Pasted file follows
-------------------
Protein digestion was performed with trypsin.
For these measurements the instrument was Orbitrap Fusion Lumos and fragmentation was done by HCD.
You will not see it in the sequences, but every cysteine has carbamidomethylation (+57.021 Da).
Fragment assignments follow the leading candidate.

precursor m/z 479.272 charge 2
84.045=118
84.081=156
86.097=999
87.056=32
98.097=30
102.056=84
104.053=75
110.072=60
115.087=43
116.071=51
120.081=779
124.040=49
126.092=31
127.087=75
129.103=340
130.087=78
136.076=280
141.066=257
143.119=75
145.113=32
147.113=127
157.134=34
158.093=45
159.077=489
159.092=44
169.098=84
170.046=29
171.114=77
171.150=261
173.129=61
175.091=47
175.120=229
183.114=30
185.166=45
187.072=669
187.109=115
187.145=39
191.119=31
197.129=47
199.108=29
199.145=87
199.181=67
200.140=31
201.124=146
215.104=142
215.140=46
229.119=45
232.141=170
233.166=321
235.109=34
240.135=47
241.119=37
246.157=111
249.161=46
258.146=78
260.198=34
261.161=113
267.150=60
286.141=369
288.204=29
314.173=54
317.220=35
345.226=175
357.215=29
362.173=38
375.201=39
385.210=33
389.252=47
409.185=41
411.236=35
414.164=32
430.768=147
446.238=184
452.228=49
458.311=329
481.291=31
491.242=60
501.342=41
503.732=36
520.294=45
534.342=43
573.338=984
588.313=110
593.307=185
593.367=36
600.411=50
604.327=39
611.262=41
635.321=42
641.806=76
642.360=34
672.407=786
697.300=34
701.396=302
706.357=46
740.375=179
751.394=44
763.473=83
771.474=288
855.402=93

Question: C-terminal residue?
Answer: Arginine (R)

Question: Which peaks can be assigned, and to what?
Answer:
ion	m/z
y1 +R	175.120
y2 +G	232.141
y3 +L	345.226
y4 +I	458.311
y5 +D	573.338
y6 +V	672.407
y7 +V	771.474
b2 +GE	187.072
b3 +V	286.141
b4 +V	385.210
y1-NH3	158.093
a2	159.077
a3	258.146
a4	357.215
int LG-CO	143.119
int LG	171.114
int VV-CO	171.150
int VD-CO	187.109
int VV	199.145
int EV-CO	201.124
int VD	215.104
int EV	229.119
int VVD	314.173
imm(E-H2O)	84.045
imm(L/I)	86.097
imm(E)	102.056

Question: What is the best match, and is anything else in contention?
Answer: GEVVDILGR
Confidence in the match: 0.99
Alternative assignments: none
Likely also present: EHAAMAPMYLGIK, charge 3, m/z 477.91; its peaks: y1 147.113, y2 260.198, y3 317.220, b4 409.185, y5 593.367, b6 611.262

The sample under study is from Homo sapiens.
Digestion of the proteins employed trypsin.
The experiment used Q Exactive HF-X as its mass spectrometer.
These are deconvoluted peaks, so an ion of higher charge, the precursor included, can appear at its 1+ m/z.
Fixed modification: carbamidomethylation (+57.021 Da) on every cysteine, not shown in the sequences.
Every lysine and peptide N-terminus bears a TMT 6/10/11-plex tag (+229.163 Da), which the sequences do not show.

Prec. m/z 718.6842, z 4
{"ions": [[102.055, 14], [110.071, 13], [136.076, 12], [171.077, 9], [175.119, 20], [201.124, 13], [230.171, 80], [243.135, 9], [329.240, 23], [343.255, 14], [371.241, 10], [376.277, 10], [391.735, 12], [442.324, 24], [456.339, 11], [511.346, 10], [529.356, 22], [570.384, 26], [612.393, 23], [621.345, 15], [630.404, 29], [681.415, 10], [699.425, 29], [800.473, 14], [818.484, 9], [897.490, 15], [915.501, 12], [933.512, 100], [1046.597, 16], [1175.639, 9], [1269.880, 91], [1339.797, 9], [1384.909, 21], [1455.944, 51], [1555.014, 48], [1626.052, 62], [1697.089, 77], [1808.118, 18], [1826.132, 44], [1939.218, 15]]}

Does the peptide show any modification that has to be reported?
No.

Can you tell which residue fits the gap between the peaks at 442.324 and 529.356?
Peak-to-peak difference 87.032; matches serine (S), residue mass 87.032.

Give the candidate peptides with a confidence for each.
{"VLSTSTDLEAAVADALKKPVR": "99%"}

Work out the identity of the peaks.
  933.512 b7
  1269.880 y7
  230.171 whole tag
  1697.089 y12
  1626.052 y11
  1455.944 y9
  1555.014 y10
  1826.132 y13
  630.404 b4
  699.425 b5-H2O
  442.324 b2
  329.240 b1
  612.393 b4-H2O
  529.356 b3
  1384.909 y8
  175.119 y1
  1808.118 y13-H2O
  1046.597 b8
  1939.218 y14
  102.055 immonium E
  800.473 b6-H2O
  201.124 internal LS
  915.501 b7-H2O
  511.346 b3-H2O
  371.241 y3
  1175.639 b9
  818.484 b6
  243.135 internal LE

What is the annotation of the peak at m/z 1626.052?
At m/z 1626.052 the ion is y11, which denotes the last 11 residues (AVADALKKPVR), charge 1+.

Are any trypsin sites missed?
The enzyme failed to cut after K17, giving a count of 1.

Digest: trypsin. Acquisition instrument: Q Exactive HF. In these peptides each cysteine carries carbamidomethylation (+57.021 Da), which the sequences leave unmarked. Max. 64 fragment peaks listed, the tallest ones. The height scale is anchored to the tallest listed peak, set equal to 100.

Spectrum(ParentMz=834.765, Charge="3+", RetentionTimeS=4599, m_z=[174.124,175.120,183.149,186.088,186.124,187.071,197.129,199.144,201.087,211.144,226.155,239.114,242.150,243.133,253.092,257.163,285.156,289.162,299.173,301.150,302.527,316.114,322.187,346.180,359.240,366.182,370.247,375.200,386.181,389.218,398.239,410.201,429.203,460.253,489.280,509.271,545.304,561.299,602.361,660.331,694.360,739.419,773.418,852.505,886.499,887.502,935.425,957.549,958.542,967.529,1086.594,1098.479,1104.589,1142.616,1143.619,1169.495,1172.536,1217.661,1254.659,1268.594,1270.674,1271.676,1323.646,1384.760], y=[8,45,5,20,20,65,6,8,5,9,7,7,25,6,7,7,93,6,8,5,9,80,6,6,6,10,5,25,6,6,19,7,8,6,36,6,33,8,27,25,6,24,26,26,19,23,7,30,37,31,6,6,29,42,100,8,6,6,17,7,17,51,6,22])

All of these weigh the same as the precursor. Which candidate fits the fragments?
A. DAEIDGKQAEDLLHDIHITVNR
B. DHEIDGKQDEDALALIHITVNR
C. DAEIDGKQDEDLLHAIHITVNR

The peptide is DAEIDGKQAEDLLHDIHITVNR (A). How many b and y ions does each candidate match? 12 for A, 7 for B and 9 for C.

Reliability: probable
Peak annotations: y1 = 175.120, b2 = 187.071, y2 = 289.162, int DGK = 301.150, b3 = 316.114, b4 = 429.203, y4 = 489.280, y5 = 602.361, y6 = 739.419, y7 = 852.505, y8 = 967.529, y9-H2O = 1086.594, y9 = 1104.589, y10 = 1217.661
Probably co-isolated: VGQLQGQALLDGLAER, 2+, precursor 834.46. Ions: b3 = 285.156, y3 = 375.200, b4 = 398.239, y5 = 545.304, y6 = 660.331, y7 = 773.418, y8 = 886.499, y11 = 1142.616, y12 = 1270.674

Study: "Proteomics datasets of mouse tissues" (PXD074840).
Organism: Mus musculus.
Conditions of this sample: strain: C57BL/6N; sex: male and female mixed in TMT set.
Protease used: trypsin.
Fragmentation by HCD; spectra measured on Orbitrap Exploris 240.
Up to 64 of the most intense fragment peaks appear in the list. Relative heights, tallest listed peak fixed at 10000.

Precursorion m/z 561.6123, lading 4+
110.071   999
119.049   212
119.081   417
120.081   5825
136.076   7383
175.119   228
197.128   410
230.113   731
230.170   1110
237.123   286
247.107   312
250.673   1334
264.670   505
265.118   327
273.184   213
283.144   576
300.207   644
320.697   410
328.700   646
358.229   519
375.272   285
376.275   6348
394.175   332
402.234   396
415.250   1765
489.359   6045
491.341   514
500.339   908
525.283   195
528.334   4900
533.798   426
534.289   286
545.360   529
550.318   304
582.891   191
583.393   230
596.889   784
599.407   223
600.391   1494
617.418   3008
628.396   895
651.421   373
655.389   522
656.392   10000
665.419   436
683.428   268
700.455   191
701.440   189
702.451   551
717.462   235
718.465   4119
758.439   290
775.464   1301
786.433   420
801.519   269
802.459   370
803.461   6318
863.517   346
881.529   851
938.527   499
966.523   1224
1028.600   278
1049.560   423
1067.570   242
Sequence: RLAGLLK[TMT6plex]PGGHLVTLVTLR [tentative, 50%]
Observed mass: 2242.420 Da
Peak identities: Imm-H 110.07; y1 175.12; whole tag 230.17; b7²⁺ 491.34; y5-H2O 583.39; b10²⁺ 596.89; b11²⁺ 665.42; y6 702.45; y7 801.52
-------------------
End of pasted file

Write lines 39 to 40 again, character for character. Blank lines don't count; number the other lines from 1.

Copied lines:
185.166=45
187.072=669